National Science Foundation - Antarctic Service Medal (1977)[11]
Geological Society of America - Gladys Cole Award (1982)[11]
Distinguished Citizen Award from Massillon Washington High School in 2005.[11]

Publications[edit]

Breed wrote or contributed to more than 80 scientific publications and popular magazines.[11]

  • 1964: "Metacoceras bowmani, a new species of Nautiloid from the Toroweap Formation (Permian) of Arizona," Journal of Paleontology; v.38, No.5, pp 877–880 (with Halsey W. Miller Jr)
  • 1965: "An exotic occurrence of fresh water drum fish," Plateau v. 37, No.3, p. 5.
  • 1967: "Evolution of the Colorado River in Arizona" 'Museum of Northern Arizona Bulletin' #44, pp 67 (with Edwin D. McKee, R.F. Wilson, and Carol S. Breed.)
  • 1969: "A Pliocene river channel near Doney Crater, Arizona" Journal of Arizona Academy of Sciences, vol. 5, No.3, pp. 177–181.
  • 1969: "The Chuar Group of the Grand Canyon, Arizona." Geological Society of America Rocky Mountain Section, Abstracts with Programs, May 7–11, 1969, pp. 23–24. (with Trevor D. Ford)
  • 1970: "Hopi Pahos at the South Pole" Plateau V. 42, No. 4, pp. 125
  • 1970: "Triassic Tetrapods from Antarctica: Evidence of Continental Drift" Science V. 169, No. 3951, pp. 1197–1201 (with David H Elliot, Edwin H. Colbert, James Jensen and Jon S. Powell)
  • 1971: "Last Chance for Rainbow Bridge?" Outdoor Arizona, pp. 38–41
  • 1974: Geology of the Grand Canyon, by William J. Breed and Evelyn C. Roat
  • 1974: "Red Mountain, Erosion or Explosion," Plateau, Vol. 46, No. 3, pp. 120–122.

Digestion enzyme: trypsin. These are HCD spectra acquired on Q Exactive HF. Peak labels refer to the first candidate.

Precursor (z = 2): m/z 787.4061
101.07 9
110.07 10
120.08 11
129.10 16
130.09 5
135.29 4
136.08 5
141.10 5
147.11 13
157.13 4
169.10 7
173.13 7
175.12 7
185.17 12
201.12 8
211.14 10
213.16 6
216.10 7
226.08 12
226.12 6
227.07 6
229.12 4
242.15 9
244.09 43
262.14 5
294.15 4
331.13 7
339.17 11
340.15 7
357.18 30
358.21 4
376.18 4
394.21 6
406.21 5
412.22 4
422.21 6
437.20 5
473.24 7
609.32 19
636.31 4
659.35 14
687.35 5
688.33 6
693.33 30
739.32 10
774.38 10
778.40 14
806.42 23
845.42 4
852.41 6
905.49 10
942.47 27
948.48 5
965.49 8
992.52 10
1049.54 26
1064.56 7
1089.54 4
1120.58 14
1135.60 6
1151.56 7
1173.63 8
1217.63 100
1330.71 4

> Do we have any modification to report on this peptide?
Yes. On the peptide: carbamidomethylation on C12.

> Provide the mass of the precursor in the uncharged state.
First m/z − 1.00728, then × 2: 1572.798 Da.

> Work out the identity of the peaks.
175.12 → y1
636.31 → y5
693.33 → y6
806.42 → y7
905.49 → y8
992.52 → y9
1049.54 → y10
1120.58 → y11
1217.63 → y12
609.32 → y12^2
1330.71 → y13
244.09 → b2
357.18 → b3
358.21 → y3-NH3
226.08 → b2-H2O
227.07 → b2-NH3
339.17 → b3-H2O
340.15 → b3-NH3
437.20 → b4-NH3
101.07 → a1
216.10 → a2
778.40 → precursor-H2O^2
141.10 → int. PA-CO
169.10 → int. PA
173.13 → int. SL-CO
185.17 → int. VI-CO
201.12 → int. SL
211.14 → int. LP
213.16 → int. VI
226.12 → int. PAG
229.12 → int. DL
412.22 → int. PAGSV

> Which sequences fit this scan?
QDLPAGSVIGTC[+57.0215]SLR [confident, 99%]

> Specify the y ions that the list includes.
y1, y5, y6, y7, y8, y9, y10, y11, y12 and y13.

• 1975: Geologic Cross Section of the Grand Canyon - San Francisco Peaks - Verde Valley Region Zion Natural History Association, Springdale, Utah
  • 1976: "Our "Unchanging" Grand Canyon", Arizona Highways, Vol. 52, No. 5, p. 12-15.
  • 1977: "Chitinozoans from the Late Precambrian Chuar Group of the Grand Canyon, Arizona" Science, Vol. 195, No. 4279, pp. 676–679 (with Bonnie Bloeser, Wiliam J. Schopf and Robert J. Horodyski)

References[edit]

  1. ^ a b Arizona Daily Sun, January 24, 2013, A2
  2. ^ Arizona Daily Sun, Dec. 18, 1965
  3. ^ Canton Repository, March 12, 1957
  4. ^ Arizona Daily Sun, January 24, 2013, A2;
  5. ^ Welles, S. P. (1984). "Dilophosaurus wetherilli (Dinosauria, Theropoda), osteology and comparisons". Palaeontogr. Abt. A 185: 85–180.
  6. ^ Olshevsky, George (1999-12-05). "Dinosaur Genera List corrections #126". Dinosaur Mailing List Archives. Cleveland Museum of Natural History. Retrieved 2008-06-25.
  7. ^ Gay, Robert (2001). "New specimens of Dilophosaurus wetherilli (Dinosauria: Theropoda) from the early Jurassic Kayenta Formation of northern Arizona". Western Association of Vertebrate Paleontologists annual meeting volume Mesa, Arizona 1: 1.
  8. ^ Tykoski, R. S. & Rowe, T. (2004). "Ceratosauria". In: Weishampel, D.B., Dodson, P., & Osmolska, H. (Eds.) The Dinosauria (2nd edition). Berkeley: University of California Press. Pp. 47–70 ISBN 0-520-24209-2
  9. ^ Dilophosaurus
  10. ^ "My Favorite Mistake" Newsweek
  11. ^ a b c d e Museum of Northern Arizona Archive

External links and references[edit]